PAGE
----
Yalnes, Inc. Blog

A Resource for Condo Owners

Abbreviations and Terms Demystified

Abbreviations:

  • COA – Condominium Owners Association
  • HOA – Homeowners Association or Home Owners Association
  • PUD – Planned Unit Development
  • Assn – Association
  • Reserves – funds allocated to major replacement items (roof, siding, swimming pool, boiler, etc)
  • Assessments – amounts paid to Association to cover maintenance, other operating expenses, and contributions to reserves.  Even though these are commonly referred to as “dues”, they are not.  Dues are amounts paid for a membership where the payer receives no benefit(s) other than being a member of an organization
  • Common Areas – areas of an Association, which all owners can use/enjoy
  • Limited Common Areas – areas of an Association, which one or more (but not all) owners have an exclusive right to use (and generally responsibility to maintain)
  • Site Condo, ZLL or Zero Lot Line, Condo by Default, Air Space Condominium, etc. – all of these terms refer to a “Condominium” (as opposed to Homeowners Association/HOA)
  • In a “Site Condo”, ZLL/Zero Lot Line, or Condo by Default, owners generally own a “cubicle” or “bubble” of air with everything inside it.  The Declaration for the Association will generally describe the boundaries of such cubicle/bubble.  Horizontal boundaries are often located so many feet (i.e. 20′) below ground level and so many feet above ground level (i.e. 60′) with vertical boundaries running along the land on which the home/condominium sits on.  Site Condos are usually attached townhomes with 2 (duplex) or more homes per building/structure.  Individual owners do not have “land ownership” and are usually responsible for all maintenance, including but not limited to building structure, driveways, exterior painting, roof, lawn/landscape maintenance, etc.  In some instances, the governing documents may provide that the Association is responsible for maintenance of individual lawns (and/or snow plowing of driveways) and scheduled maintenance of some or all exterior components (i.e. re-painting, re-roofing, driveway replacement, etc.).  Owners, however, remain responsible for upkeep/routine maintenance of such items.
  • An Air Space Condominium is usually a Condominium Association located inside another Association/building.  Imagine a high-rise tower with a Hotel on floors 1 through 15 and Condominium Units on floors 16 through 30.  There will likely be an “umbrella” or “master” Association comprised of Two Units: One Unit will be a Hotel, and the other Residential Condominium Association, containing homes on floors 16 through 30.  The “umbrella/master” Association would be responsible for maintenance of all components common to/shared by both Hotel and Residential Units (i.e. building envelope, central HVAC system, fire safety systems, roof, etc.).  Hotel would be responsible for everything on their floors (excluding the building structure and other common elements) and Residential Association would be responsible for interiors of their “common areas” (also excluding the building structure).  In such setup, Residential Association is commonly referred to as Air Space Condominium because it encompasses everything within the air cubicle inside the building structure above the Hotel.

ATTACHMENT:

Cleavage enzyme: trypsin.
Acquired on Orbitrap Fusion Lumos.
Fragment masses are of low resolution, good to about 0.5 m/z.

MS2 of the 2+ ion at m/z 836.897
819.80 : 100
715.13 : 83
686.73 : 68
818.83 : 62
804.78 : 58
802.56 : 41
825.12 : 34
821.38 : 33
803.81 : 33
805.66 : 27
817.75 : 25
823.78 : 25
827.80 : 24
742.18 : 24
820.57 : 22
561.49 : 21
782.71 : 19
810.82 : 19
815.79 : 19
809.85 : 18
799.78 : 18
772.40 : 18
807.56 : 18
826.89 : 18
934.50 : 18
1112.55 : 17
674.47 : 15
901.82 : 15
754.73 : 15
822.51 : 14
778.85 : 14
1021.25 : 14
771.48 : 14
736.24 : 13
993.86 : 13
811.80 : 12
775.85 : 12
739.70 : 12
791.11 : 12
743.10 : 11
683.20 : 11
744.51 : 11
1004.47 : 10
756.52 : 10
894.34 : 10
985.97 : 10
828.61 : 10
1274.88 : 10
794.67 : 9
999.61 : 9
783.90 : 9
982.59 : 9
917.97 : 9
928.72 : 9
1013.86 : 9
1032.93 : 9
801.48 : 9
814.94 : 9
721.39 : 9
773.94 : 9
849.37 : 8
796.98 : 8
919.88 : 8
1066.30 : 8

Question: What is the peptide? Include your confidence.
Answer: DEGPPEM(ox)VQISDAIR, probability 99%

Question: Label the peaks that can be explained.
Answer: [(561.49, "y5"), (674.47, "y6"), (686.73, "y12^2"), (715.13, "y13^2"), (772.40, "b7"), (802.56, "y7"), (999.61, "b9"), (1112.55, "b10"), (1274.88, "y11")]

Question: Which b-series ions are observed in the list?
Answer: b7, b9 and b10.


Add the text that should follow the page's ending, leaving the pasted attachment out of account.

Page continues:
“Legal” definitions and difference between PUD, HOA, Cooperative (co-op) and COA:

  • Condominium Association – the biggest difference is that individual owners have no ownership of land.  Owners own a condominium unit (usually specifically confined within horizontal and vertical boundaries defined in Association’s governing documents) and have an undivided ownership interest in Common Areas.  Owners are responsible for maintenance of their units and the Association is responsible for maintenance of Common Areas.
  • Homeowners Association – in a Homeowners Association, owners own parcels or lots of land and improvements built upon them and have an undivided interest in Common Areas.  Owners have full responsibility for maintenance of their lots and improvements (house, fence, driveway, etc.).
  • Planned Unit Development – is somewhat of a hybrid between a Condominium Association and a Home Owners Association.  Just like in a Homeowners Association, owners own their lots and improvements, but Association may have responsibility for maintenance of some exterior components of lots and/or homes (i.e. lawn maintenance, scheduled exterior painting, roof replacement).
  • Cooperative – somewhat similar to a Condominium Association but at the same time completely different as owners do not own any “real estate”.  They own shares of a Corporation (Cooperative Association itself) and have long term leases for their units.  Some coops have very strict “buy-in” restrictions, which are often much more complicated than those associated with leasing a home (purchase can be subject to approval by the Board of Directors, who can deny it based on just about anything; a co-op will likely run full background and credit report on prospective purchasers, etc. etc. etc.).

Other “types” of Associations:
There is a huge difference between a “legal structure” of an Association and “physical aspects” of homes within the Association.  The above 4 definitions set the “legal structure” of an Association.  Everything else refers to a “type of construction”.  So, a Townhome or Townhouse Association means that the units are “townhouse style” (physical aspect) and can be a Condominium or a PUD (“legal structure”).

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January 12, 2009 - Posted by | Definitions, Governance | ,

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